Close by was Ludgate, with its debtors' prison of Lud-gate, which was rather aristocratic, being "purely for Insolvent Citizens of _London_, Beneficed Clergy, and Attorneys at Law," and which was even peculiar in the time when it existed; for Maitland, in his "History of London" (ed. 1775, pp. 28, 29) says:--

"The domestick Government of this Prison having something very singular and remarkable in it, I presume an Account thereof will not be unacceptable to the Reader. I shall, therefore, insert a compendious Abstract thereof from an Account published some Time ago by one who had been a long Time Prisoner there.

"For the quiet and good Government of this Prison, and the Punishment of Crimes and Misdemeanors therein committed, the Master Keeper and Prisoners from among themselves chuse the following Officers, viz., A Reader of Divine Service; an upper Steward, called the Master of the Box; an Under Steward; seven Assistants, who by Turns officiate daily; a Running Assistant; two Churchwardens; a Scavenger; a Chamberlain; a Running Post; and the Criers or Beggars at the Gates, who are generally six in number.

"The Reader is chosen by the Master Keeper, Stewards, and Assistants, and not at a General Election, as the other Officers are. The Reader, besides reading Prayers, was, originally, obliged to Ring the Bell twice a Day for Prayers, and also for the Space of a Quarter of an Hour before Nine at Night, as a Warning for all Strangers to depart the Prison; but for the Dignity of his Office, he is now exempt from those Services, and others in his stead are appointed to perform them. This Officer's salary is two Shillings and eight Pence _per_ Month, and a Penny of every Prisoner at his Entrance, if his Garnish[74] amount to sixteen Pence; and a Dish of Meat out of the Lord Mayor's Basket.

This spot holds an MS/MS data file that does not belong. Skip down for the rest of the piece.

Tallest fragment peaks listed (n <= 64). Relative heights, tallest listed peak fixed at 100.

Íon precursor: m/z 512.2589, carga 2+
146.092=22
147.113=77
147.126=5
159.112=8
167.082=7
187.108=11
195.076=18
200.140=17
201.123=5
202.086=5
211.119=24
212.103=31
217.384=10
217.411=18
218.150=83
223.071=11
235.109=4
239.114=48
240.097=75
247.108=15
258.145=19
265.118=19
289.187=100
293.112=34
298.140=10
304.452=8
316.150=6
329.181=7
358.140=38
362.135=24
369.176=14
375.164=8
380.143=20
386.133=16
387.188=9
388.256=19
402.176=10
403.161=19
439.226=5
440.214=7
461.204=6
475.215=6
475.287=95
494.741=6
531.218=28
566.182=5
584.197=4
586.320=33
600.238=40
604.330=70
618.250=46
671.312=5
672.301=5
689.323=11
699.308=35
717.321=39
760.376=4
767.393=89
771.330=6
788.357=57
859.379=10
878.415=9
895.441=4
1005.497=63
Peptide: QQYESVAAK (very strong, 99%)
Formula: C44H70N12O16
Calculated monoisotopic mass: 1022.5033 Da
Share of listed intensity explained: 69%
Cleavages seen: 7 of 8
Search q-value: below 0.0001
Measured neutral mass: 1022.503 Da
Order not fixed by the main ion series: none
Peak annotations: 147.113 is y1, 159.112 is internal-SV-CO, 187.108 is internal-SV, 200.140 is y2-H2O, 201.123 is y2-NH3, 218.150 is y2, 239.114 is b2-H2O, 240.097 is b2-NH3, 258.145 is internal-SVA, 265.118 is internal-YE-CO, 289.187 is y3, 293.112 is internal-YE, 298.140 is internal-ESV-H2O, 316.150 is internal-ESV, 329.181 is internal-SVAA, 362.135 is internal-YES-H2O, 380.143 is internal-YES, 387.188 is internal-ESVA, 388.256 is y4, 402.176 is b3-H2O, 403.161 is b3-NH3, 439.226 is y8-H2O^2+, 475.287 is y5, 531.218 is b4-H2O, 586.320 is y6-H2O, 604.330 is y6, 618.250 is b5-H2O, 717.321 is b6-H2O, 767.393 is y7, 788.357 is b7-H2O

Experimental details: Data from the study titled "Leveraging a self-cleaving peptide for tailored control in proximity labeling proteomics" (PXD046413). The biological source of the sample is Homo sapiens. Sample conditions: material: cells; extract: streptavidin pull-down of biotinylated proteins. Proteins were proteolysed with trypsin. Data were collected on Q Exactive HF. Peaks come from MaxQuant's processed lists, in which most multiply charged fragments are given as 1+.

"The Upper Steward, or Master of the Box, is, by all the Prisoners held in equal Esteem with the Keeper of the Prison; and to his Charge is committed the keeping of all the several Orders of the House, with the Accounts of Cash received upon Legacies; the Distribution of all the Provisions sent in by the Lord Mayor, and others; the cash received by Garnish, and begging at the Grates, which he weekly lays out in Bread, Candles, and other Necessaries. He likewise keeps a List of all the Prisoners, as well those that are upon the Charity, as those that are not; to each of whom, by the Aid of the Assistant for the Day, he distributes their several proportions of Bread and other Provisions. He receives the Gifts of the Butchers, Fishmongers, Poulterers, and other Market People, sent in by the Clerk of the Market, by the Running Post, for which he gives a Receipt, and, afterwards, in the Presence of the Assistant for the Day, exposes for Sale to the Charity Men, by Way of Market; and the Money arising thereby is deposited in the Common Stock, or Bank.